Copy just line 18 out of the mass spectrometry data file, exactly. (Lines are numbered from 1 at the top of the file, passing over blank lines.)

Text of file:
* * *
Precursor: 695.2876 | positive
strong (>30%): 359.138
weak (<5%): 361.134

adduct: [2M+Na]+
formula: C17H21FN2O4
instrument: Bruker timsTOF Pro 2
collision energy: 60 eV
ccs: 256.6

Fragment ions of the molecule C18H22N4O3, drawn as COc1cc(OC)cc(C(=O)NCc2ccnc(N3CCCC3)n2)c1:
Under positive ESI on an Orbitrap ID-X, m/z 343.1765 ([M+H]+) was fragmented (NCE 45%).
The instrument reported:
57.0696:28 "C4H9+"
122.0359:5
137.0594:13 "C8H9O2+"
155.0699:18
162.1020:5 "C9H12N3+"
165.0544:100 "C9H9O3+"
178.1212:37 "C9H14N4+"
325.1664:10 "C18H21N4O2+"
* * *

178.1212:37 "C9H14N4+"